We hope all the staffs found the sessions advantageous in future decision-making on health-related services. Please do not hesitate to contact us for any further information.

Saturday, September 17, 2016

Beating depression the natural way - EEG biofeedback training

The dorsolateral prefrontal cortex (dlPFC) is important for "cognitive" and "executive" functions such as working memory, intention formation, goal-directed action, abstract reasoning, and attentional control. It is also known that the dorsolateral prefrontal cortex (dlPFC) plays an important role in top-down regulation of emotional processing as part of the more extensive cognitive network that is also critically involved in emotion regulation, particularly by distraction from the emotional stimulus. This dlPFC is important for the reappraisal/suppression of negative affect and a defect in this regulation of negative affect due to a dysfunction of the dlPFC appears to play a very important role in clinical depression. 

Modification of a negative attentional bias by cognitive training alters dlPFC activity in response to emotional stimuli and this is likely the primary result of successful treatment by means of cognitive and cognitive-behavioral psychotherapies. AThe results of a recent study examining the effects of anodal transcranial direct current stimulation (tDCS) of the left dlPFC on temporary reduction of negative attentional bias during learning in depressed versus non-depressed college students supports the suggestion that tDCS may actually enhance the learning of cognitive-behavioural therapeutic strategies.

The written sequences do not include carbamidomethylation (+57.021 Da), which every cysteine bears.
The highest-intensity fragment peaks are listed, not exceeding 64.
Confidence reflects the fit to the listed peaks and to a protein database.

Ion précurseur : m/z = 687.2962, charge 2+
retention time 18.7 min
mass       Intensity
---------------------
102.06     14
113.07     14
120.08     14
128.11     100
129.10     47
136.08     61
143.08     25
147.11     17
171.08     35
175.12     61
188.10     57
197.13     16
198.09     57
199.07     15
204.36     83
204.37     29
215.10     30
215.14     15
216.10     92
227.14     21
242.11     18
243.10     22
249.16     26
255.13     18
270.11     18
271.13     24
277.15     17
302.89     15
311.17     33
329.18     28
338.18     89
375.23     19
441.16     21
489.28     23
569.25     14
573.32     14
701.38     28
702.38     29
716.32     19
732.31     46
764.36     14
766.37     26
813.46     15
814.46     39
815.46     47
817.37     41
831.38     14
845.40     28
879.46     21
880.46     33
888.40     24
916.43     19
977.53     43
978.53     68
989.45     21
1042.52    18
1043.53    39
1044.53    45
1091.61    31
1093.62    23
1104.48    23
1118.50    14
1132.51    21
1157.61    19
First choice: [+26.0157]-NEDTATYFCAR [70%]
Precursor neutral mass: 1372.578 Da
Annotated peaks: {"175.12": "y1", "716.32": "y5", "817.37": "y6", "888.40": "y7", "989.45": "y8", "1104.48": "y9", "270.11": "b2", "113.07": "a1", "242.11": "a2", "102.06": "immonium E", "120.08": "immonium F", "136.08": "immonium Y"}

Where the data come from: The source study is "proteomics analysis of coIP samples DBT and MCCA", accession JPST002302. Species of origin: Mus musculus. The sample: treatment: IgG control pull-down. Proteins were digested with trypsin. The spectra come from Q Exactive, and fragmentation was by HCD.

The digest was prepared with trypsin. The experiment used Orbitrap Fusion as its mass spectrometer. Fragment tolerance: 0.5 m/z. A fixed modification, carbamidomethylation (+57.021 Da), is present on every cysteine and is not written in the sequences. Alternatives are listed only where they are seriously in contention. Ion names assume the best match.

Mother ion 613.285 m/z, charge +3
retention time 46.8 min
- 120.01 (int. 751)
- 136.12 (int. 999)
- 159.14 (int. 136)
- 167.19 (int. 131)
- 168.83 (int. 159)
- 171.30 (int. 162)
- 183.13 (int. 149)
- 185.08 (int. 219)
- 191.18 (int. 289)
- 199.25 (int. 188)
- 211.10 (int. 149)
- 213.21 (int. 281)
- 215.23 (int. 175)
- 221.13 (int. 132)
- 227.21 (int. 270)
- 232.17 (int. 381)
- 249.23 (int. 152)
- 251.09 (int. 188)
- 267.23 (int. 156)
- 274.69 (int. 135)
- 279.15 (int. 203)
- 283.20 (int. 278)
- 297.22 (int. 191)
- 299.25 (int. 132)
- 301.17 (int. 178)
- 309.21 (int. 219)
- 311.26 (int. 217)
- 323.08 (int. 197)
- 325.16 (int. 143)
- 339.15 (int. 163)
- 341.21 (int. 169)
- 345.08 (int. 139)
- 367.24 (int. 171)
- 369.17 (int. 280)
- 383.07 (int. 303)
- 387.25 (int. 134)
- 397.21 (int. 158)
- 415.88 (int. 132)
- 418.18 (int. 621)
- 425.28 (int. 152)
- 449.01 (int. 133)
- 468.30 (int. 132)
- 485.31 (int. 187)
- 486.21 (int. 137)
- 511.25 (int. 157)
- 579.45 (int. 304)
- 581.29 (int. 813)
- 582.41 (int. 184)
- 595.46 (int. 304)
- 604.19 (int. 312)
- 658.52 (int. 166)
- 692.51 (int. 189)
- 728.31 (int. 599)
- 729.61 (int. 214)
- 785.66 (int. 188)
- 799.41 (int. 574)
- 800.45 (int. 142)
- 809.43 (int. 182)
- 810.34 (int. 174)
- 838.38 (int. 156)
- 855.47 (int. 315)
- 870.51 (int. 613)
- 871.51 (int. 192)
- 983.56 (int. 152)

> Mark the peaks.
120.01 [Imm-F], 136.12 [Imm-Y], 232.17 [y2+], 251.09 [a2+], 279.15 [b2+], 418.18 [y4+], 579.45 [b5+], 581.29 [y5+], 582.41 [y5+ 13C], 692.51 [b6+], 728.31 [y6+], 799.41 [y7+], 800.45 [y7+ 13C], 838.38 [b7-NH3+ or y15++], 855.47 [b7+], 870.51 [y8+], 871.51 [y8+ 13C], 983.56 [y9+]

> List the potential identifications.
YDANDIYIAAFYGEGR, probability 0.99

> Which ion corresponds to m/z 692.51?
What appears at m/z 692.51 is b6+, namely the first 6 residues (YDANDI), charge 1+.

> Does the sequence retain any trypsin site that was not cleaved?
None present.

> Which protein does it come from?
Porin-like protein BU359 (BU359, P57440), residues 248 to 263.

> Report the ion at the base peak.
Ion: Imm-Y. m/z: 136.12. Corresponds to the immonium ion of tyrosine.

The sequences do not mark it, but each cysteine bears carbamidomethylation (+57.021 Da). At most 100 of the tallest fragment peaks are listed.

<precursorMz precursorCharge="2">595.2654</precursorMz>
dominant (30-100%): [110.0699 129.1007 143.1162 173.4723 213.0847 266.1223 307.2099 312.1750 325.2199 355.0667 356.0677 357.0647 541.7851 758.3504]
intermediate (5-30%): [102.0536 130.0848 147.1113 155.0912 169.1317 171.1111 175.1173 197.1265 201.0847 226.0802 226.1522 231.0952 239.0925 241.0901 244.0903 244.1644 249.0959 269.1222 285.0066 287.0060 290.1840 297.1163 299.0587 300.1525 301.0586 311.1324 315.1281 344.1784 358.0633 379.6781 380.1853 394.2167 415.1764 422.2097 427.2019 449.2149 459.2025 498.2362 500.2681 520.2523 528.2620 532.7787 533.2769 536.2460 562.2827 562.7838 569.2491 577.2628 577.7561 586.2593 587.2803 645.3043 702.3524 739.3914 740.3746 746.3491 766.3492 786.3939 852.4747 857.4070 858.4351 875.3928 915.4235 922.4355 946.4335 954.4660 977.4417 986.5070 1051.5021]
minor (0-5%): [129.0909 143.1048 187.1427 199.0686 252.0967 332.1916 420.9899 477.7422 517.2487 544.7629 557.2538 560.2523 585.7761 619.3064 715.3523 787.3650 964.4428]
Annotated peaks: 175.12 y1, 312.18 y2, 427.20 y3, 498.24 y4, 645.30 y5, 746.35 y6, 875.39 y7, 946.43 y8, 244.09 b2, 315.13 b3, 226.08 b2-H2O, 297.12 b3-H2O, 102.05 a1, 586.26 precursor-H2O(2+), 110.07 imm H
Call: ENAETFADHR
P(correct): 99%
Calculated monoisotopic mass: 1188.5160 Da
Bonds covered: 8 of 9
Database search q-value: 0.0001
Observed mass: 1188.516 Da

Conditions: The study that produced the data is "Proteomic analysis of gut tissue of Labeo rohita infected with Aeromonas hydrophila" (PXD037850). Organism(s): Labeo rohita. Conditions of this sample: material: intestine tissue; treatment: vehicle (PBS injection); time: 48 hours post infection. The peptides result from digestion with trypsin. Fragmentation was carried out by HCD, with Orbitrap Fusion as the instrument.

While there is some strong evidence suggesting that a reduction in dlPFC activity and/or over-activity of the vmPFC may play a major role in the development of depression brain imaging studies continue to reveal other areas of the brain that are also involved in depressed mood and suggest that depression is largely a result of reduced activation/metabolism in a number of brain areas and reports of increased activation of any particular brain area have not consistently been associated with depression. Anxiety, on the other hand, correlates with increased regional cerebral blood flow (rCBF) in posterior cingulate and bilateral inferior parietal lobules. Since comorbid depression and anxiety are quite common, it is important to recognize the different areas that are activated or inhibited by both depression and anxiety.